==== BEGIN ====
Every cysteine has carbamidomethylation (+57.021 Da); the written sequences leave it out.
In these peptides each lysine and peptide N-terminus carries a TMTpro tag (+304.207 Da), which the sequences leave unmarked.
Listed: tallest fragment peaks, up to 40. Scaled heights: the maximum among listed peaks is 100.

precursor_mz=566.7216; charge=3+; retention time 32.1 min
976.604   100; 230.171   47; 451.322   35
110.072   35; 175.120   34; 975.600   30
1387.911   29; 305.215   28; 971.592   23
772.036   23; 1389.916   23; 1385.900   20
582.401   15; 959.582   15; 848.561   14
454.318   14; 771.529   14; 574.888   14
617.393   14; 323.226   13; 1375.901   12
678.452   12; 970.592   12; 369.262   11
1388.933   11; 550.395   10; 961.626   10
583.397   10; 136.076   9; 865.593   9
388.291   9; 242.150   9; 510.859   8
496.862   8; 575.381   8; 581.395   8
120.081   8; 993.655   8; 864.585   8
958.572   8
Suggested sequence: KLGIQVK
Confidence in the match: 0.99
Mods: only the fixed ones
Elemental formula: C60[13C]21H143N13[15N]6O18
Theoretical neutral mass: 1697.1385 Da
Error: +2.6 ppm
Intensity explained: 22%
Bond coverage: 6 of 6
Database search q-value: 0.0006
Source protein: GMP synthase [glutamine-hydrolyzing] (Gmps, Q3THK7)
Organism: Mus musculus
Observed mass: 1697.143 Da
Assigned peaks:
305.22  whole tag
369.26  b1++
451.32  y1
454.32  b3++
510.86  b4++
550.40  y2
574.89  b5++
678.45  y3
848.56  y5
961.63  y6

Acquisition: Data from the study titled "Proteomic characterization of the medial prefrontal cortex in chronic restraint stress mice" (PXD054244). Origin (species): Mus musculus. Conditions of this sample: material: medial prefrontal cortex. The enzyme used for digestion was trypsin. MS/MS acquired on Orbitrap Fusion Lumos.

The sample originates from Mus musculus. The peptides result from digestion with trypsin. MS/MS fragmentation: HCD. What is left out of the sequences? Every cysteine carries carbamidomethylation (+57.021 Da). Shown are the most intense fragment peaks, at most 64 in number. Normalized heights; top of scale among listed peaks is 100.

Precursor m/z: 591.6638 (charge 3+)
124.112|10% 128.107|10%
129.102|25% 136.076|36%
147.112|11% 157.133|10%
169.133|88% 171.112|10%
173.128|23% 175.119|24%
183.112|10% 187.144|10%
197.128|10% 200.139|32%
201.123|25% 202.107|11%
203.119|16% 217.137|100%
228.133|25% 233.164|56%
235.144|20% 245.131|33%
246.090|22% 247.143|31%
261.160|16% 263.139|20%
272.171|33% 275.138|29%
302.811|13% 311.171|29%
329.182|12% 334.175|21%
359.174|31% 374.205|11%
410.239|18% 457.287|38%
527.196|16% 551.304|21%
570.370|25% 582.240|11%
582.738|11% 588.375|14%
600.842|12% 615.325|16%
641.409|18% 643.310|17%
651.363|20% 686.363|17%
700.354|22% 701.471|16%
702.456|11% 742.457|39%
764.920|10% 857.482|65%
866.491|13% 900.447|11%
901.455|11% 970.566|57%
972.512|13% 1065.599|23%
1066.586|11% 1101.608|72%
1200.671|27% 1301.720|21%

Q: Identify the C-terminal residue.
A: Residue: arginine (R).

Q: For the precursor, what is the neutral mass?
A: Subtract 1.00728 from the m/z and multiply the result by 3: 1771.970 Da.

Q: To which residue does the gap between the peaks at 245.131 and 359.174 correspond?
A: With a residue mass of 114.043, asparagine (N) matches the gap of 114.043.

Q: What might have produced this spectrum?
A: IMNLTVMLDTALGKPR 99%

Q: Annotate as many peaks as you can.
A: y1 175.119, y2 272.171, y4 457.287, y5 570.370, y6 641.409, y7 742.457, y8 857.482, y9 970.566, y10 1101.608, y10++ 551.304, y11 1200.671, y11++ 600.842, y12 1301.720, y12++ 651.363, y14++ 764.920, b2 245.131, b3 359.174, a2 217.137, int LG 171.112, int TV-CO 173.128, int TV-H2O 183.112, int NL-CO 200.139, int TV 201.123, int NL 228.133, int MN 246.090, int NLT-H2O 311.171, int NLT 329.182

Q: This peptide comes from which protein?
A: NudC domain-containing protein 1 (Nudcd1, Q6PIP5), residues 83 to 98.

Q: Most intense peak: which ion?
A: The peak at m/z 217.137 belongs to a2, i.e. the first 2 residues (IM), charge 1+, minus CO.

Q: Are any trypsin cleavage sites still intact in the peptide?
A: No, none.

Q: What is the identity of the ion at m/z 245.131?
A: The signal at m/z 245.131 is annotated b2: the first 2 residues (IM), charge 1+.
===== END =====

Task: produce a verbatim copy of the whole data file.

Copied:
Every cysteine has carbamidomethylation (+57.021 Da); the written sequences leave it out.
In these peptides each lysine and peptide N-terminus carries a TMTpro tag (+304.207 Da), which the sequences leave unmarked.
Listed: tallest fragment peaks, up to 40. Scaled heights: the maximum among listed peaks is 100.

precursor_mz=566.7216; charge=3+; retention time 32.1 min
976.604   100; 230.171   47; 451.322   35
110.072   35; 175.120   34; 975.600   30
1387.911   29; 305.215   28; 971.592   23
772.036   23; 1389.916   23; 1385.900   20
582.401   15; 959.582   15; 848.561   14
454.318   14; 771.529   14; 574.888   14
617.393   14; 323.226   13; 1375.901   12
678.452   12; 970.592   12; 369.262   11
1388.933   11; 550.395   10; 961.626   10
583.397   10; 136.076   9; 865.593   9
388.291   9; 242.150   9; 510.859   8
496.862   8; 575.381   8; 581.395   8
120.081   8; 993.655   8; 864.585   8
958.572   8
Suggested sequence: KLGIQVK
Confidence in the match: 0.99
Mods: only the fixed ones
Elemental formula: C60[13C]21H143N13[15N]6O18
Theoretical neutral mass: 1697.1385 Da
Error: +2.6 ppm
Intensity explained: 22%
Bond coverage: 6 of 6
Database search q-value: 0.0006
Source protein: GMP synthase [glutamine-hydrolyzing] (Gmps, Q3THK7)
Organism: Mus musculus
Observed mass: 1697.143 Da
Assigned peaks:
305.22  whole tag
369.26  b1++
451.32  y1
454.32  b3++
510.86  b4++
550.40  y2
574.89  b5++
678.45  y3
848.56  y5
961.63  y6

Acquisition: Data from the study titled "Proteomic characterization of the medial prefrontal cortex in chronic restraint stress mice" (PXD054244). Origin (species): Mus musculus. Conditions of this sample: material: medial prefrontal cortex. The enzyme used for digestion was trypsin. MS/MS acquired on Orbitrap Fusion Lumos.

The sample originates from Mus musculus. The peptides result from digestion with trypsin. MS/MS fragmentation: HCD. What is left out of the sequences? Every cysteine carries carbamidomethylation (+57.021 Da). Shown are the most intense fragment peaks, at most 64 in number. Normalized heights; top of scale among listed peaks is 100.

Precursor m/z: 591.6638 (charge 3+)
124.112|10% 128.107|10%
129.102|25% 136.076|36%
147.112|11% 157.133|10%
169.133|88% 171.112|10%
173.128|23% 175.119|24%
183.112|10% 187.144|10%
197.128|10% 200.139|32%
201.123|25% 202.107|11%
203.119|16% 217.137|100%
228.133|25% 233.164|56%
235.144|20% 245.131|33%
246.090|22% 247.143|31%
261.160|16% 263.139|20%
272.171|33% 275.138|29%
302.811|13% 311.171|29%
329.182|12% 334.175|21%
359.174|31% 374.205|11%
410.239|18% 457.287|38%
527.196|16% 551.304|21%
570.370|25% 582.240|11%
582.738|11% 588.375|14%
600.842|12% 615.325|16%
641.409|18% 643.310|17%
651.363|20% 686.363|17%
700.354|22% 701.471|16%
702.456|11% 742.457|39%
764.920|10% 857.482|65%
866.491|13% 900.447|11%
901.455|11% 970.566|57%
972.512|13% 1065.599|23%
1066.586|11% 1101.608|72%
1200.671|27% 1301.720|21%

Q: Identify the C-terminal residue.
A: Residue: arginine (R).

Q: For the precursor, what is the neutral mass?
A: Subtract 1.00728 from the m/z and multiply the result by 3: 1771.970 Da.

Q: To which residue does the gap between the peaks at 245.131 and 359.174 correspond?
A: With a residue mass of 114.043, asparagine (N) matches the gap of 114.043.

Q: What might have produced this spectrum?
A: IMNLTVMLDTALGKPR 99%

Q: Annotate as many peaks as you can.
A: y1 175.119, y2 272.171, y4 457.287, y5 570.370, y6 641.409, y7 742.457, y8 857.482, y9 970.566, y10 1101.608, y10++ 551.304, y11 1200.671, y11++ 600.842, y12 1301.720, y12++ 651.363, y14++ 764.920, b2 245.131, b3 359.174, a2 217.137, int LG 171.112, int TV-CO 173.128, int TV-H2O 183.112, int NL-CO 200.139, int TV 201.123, int NL 228.133, int MN 246.090, int NLT-H2O 311.171, int NLT 329.182

Q: This peptide comes from which protein?
A: NudC domain-containing protein 1 (Nudcd1, Q6PIP5), residues 83 to 98.

Q: Most intense peak: which ion?
A: The peak at m/z 217.137 belongs to a2, i.e. the first 2 residues (IM), charge 1+, minus CO.

Q: Are any trypsin cleavage sites still intact in the peptide?
A: No, none.

Q: What is the identity of the ion at m/z 245.131?
A: The signal at m/z 245.131 is annotated b2: the first 2 residues (IM), charge 1+.